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  • Eureka! Lab

    Scientists Say: Vector

    Vector (noun, “VEHK-tor”)In medicine, a vector is an organism that can spread disease between hosts. For instance, a mosquito is the vector for Zika.In research, scientists use vectors to transfer information from one organism to another. These vectors may be viruses — tiny infectious particles.In a sentenceIn medicine: To limit the spread of Zika, scientists are trying to control its vector —...
    07:00 AM, May 2, 2016
    Readability Score: 9.0
  • Doing Science

    STS gave 1942 finalist confidence to study engineering

    Carol Bauer, a Westinghouse Science Talent Search 1942 alumna, worked as an engineer, at a time when there were very few women in the sciences."At the time, it was a daring choice," she said. Her experience in Westinghouse STS gave her the confidence to study engineering — and it's paved the way for other women to follow.Today, she continues to encourage girls into STEM through the Tech Trek...
    07:00 AM, May 2, 2016
  • Key sugar for life on Earth could have formed in space

    An essential ingredient for life as we know it might have formed in space. Later, it might have rained down on a young Earth. That’s the finding of a new study.The ingredient is the simple sugar ribose (RY-bose). It is a crucial piece of the chemical machinery inside cells. This sugar can form when a blend of ices are blasted with ultraviolet radiation. That’s what Cornelia Meinert and her...
    07:00 AM, May 2, 2016 Astronomy, Chemistry
    Readability Score: 8.0
  • Dwarf galaxy spawned heavy elements

    SALT LAKE CITY, Utah — In the earliest universe, a violent event churned up a dwarf galaxy. This upheaval left a lasting mark on the stars that formed there. That’s what scientists concluded after finding traces of elements heavier than iron that had been left behind by that event.The dwarf galaxy where this occurred is called Reticulum II. “It might be the first time where we can distinctly...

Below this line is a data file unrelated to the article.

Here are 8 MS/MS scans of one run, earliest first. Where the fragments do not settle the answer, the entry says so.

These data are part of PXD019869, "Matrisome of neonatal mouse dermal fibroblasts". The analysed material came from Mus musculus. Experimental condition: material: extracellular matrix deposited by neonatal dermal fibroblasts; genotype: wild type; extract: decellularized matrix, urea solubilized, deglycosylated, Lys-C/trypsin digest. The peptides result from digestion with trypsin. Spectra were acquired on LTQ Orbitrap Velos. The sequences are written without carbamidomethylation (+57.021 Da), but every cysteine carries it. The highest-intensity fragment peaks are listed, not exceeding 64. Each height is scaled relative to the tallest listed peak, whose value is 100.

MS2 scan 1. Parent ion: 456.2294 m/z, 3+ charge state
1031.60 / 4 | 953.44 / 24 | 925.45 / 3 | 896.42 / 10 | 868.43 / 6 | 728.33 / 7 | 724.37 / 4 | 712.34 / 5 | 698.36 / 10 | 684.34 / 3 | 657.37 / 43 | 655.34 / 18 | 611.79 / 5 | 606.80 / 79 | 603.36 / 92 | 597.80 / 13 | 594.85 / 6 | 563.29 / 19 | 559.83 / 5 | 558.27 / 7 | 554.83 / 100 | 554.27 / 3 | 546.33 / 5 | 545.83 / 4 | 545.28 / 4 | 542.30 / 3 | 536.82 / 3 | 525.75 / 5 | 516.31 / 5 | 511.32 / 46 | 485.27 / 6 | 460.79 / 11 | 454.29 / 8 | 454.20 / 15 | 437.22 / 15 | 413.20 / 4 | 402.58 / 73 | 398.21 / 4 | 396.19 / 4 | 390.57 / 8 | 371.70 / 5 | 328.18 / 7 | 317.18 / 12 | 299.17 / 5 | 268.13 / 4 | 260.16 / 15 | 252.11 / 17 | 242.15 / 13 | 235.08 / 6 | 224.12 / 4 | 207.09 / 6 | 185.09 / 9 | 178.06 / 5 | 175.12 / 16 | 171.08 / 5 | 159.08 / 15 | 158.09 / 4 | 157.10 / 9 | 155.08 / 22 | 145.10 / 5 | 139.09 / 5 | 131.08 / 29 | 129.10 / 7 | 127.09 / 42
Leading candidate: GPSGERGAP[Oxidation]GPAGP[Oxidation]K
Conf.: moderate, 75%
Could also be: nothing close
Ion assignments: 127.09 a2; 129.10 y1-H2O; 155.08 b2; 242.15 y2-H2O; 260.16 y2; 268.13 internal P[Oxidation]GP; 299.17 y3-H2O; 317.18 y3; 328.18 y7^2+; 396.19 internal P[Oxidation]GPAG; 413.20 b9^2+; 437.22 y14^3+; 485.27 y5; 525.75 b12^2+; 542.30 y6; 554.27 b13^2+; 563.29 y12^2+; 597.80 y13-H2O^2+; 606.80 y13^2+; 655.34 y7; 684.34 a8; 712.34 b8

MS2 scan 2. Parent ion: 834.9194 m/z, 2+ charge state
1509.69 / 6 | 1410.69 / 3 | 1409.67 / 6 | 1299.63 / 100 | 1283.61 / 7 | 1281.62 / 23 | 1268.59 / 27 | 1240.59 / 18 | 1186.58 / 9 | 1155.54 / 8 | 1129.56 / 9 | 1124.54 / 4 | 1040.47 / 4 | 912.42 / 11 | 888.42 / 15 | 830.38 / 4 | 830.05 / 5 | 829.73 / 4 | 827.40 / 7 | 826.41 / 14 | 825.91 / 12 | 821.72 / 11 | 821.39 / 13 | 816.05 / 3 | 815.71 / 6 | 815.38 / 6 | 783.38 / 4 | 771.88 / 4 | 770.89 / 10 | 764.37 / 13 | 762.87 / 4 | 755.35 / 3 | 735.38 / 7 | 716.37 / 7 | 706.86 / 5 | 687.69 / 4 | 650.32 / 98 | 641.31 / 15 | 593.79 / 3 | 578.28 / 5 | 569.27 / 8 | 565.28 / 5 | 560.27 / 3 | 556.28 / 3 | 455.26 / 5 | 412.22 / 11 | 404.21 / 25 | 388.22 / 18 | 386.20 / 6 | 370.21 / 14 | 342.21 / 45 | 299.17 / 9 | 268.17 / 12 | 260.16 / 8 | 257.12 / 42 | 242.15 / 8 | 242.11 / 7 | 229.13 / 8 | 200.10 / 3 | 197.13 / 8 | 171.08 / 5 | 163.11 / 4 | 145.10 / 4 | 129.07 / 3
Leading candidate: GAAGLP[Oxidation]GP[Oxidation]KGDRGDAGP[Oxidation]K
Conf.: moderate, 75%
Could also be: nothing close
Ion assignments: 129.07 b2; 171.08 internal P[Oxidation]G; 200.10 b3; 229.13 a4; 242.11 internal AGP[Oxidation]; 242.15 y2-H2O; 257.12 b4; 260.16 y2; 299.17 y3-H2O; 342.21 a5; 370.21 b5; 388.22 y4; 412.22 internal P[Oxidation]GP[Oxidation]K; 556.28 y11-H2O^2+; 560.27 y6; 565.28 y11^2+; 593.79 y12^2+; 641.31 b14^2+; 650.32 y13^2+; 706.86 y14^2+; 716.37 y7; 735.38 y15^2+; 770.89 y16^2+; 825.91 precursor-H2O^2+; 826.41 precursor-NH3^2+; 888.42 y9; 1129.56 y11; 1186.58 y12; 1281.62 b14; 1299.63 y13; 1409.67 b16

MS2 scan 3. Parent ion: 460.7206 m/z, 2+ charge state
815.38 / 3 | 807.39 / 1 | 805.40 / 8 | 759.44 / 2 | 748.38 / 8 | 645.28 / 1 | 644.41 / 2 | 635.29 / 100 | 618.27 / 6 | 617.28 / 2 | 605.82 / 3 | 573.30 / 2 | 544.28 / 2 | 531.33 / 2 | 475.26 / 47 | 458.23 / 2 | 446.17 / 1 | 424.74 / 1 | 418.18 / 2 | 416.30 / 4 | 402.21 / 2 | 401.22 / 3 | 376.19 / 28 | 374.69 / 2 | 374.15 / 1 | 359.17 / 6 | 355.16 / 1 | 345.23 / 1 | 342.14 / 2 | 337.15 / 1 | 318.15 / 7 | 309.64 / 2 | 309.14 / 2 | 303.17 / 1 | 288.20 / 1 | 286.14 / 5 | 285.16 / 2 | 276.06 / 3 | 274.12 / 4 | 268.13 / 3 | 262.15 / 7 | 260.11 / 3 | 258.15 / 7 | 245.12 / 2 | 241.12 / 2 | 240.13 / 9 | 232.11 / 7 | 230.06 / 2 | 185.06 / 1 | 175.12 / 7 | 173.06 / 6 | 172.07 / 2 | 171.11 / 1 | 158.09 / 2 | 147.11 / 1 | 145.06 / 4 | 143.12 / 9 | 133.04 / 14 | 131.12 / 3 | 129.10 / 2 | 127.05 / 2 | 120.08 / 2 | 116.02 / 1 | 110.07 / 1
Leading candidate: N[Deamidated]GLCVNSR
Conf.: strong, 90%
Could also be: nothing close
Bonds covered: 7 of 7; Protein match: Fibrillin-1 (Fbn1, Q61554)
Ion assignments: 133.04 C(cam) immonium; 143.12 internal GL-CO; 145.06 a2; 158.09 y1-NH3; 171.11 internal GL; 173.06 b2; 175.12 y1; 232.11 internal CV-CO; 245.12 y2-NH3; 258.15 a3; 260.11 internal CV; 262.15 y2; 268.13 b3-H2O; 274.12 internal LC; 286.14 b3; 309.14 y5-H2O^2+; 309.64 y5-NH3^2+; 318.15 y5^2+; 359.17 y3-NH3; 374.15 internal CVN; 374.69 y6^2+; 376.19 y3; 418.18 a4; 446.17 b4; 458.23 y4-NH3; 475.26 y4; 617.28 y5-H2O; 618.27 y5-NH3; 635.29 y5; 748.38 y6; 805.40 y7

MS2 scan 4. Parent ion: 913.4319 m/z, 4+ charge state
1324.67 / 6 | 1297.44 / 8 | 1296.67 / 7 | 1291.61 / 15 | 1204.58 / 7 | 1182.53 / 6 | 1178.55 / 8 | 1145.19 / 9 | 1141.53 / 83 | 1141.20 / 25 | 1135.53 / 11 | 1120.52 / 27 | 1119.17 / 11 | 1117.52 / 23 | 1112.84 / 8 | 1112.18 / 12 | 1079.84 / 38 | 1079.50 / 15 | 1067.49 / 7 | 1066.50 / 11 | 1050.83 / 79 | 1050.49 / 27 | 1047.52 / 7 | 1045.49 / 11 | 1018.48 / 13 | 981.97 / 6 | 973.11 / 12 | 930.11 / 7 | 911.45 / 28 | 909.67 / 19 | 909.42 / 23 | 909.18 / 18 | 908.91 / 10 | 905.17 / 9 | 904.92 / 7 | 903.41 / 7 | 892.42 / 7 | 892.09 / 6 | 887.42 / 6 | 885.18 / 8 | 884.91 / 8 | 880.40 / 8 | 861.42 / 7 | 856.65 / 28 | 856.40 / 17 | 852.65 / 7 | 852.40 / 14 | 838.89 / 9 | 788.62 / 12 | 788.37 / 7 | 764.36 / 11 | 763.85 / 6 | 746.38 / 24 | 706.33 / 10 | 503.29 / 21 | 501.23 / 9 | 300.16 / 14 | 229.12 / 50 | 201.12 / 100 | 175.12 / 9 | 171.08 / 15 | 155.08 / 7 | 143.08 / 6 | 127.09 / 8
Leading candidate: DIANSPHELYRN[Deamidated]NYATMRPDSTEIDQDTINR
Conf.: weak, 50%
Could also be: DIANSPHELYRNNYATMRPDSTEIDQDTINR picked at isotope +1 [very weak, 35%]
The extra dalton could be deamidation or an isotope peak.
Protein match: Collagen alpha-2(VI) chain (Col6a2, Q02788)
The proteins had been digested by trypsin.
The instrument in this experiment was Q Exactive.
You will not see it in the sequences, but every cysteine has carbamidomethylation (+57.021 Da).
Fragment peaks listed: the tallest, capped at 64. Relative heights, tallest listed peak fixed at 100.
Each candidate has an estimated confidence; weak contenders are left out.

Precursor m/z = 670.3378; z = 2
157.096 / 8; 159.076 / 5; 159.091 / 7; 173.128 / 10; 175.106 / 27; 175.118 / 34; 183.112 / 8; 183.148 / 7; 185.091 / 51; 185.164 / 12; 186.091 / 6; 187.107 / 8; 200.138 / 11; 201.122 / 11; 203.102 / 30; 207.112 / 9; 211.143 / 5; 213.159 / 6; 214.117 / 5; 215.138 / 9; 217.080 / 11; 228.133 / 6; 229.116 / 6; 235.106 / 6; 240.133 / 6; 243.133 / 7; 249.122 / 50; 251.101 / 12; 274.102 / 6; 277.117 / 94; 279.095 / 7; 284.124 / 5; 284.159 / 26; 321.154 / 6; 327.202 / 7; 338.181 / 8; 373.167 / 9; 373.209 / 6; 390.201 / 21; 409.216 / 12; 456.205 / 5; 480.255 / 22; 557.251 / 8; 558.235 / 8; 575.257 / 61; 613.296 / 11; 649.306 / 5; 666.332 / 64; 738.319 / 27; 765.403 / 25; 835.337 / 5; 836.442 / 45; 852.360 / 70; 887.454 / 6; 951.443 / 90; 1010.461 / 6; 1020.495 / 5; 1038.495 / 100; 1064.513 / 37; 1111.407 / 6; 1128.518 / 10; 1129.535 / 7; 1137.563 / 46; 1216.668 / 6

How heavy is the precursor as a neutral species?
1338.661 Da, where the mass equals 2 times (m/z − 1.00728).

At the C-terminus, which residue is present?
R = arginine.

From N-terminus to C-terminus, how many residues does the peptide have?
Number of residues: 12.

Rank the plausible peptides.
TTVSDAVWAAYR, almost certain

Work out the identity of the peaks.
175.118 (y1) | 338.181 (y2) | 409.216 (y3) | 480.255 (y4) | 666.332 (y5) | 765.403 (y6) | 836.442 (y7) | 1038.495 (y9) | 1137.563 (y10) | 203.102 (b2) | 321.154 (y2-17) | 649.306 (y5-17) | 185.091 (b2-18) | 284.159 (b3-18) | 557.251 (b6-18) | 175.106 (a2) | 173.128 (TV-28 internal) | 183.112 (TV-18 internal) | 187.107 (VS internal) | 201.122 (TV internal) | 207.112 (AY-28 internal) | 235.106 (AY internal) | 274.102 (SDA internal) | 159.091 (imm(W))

07:00 AM, May 1, 2016 Astronomy, Chemistry
    Readability Score: 8.2
  • Doing Science

    'This nation has tremendous brilliance'

    On March 14, after tinkering at TechShop for Pi Day, the STS 2016 finalists gathered at dinner for the Intel Innovation speeches.Rosalind Hudnell, the Vice President of Human Resources and Chief Diversity Officer at Intel, called the finalists rockstars. She even snapped a photo during dinner and tweeted it."I still feel like an underachiever in this audience," Rosalind said.A room of real...
    07:00 AM, April 29, 2016
  • Pollen can become bee ‘junk food’ as CO2 rises

    Bees may soon need to supplement their diet with protein shakes of their own. Pollen normally provides their protein. But rising levels of carbon dioxide (CO2) in the atmosphere have sapped pollen of its protein. That’s the finding of a new study.When a bee visits a flower, she may drink its nectar and collect its pollen. Nectar is like a sugar-shot of energy. Pollen, in contrast, offers long-...
    07:00 AM, April 29, 2016 Animals, Plants, Weather & Climate
    Readability Score: 6.6
  • Questions for ‘Teen vaping soars’

    To accompany feature “Teen vaping soars past cigarette use” SCIENCEBefore Reading: 1.         Teens are experimenting with vaping. Give three reasons that might be propelling this trend.2.         Name three types of tobacco products that teens might try. List then in the order of popularity.During Reading: 1.     How many U.S. high school students used at least one tobacco product in 2015?2...
    07:00 AM, April 28, 2016 Classroom Questions
  • Teen vaping soars past cigarette use

    In 2013, nearly three times as many U.S. high school kids smoked as puffed on electronic cigarettes. Within two short years, that trend has reversed. Today, almost twice as many high school kids vape as smoke, a new study finds. Middle-school students have an even stronger preference for vaping over smoking.Tushar Singh works in the Office on Smoking and Health at the Centers for Disease Control...
    07:00 AM, April 28, 2016 Body & Health
    Readability Score: 8.2
  • Alumni Updates, Doing Science

    Seeing science happen

    David Letterman-style top ten lists, stickers and counterintuitive advice made for a lively visit to the National Institutes of Health during the Intel Science Talent Search finalists’ week in Washington, D.C. in March."I started as a young kid with a chemistry set, blowing stuff up," said NIH Director Francis Collins. He discussed the institute's history and goals.Francis told the finalists not...
    07:00 AM, April 27, 2016
  • This microbe thinks plastic is dinner

    Researchers have found a microbe that chows down on a major polluting plastic.People value this plastic because it can be made into stiff and strong fibers. This plastic also can be molded into semi-hard sheets. Because the material's name is such a mouthful, most people just refer to it as PET — for polyethylene terephthalate (Pahl-ee-ETH-eh-leen TEHR-eh-THAAL-ayt). It is the basis of polyester...
    07:00 AM, April 27, 2016 Microbes, Fungi & Algae, Environment & Pollution, Ecosystems
    Readability Score: 6.9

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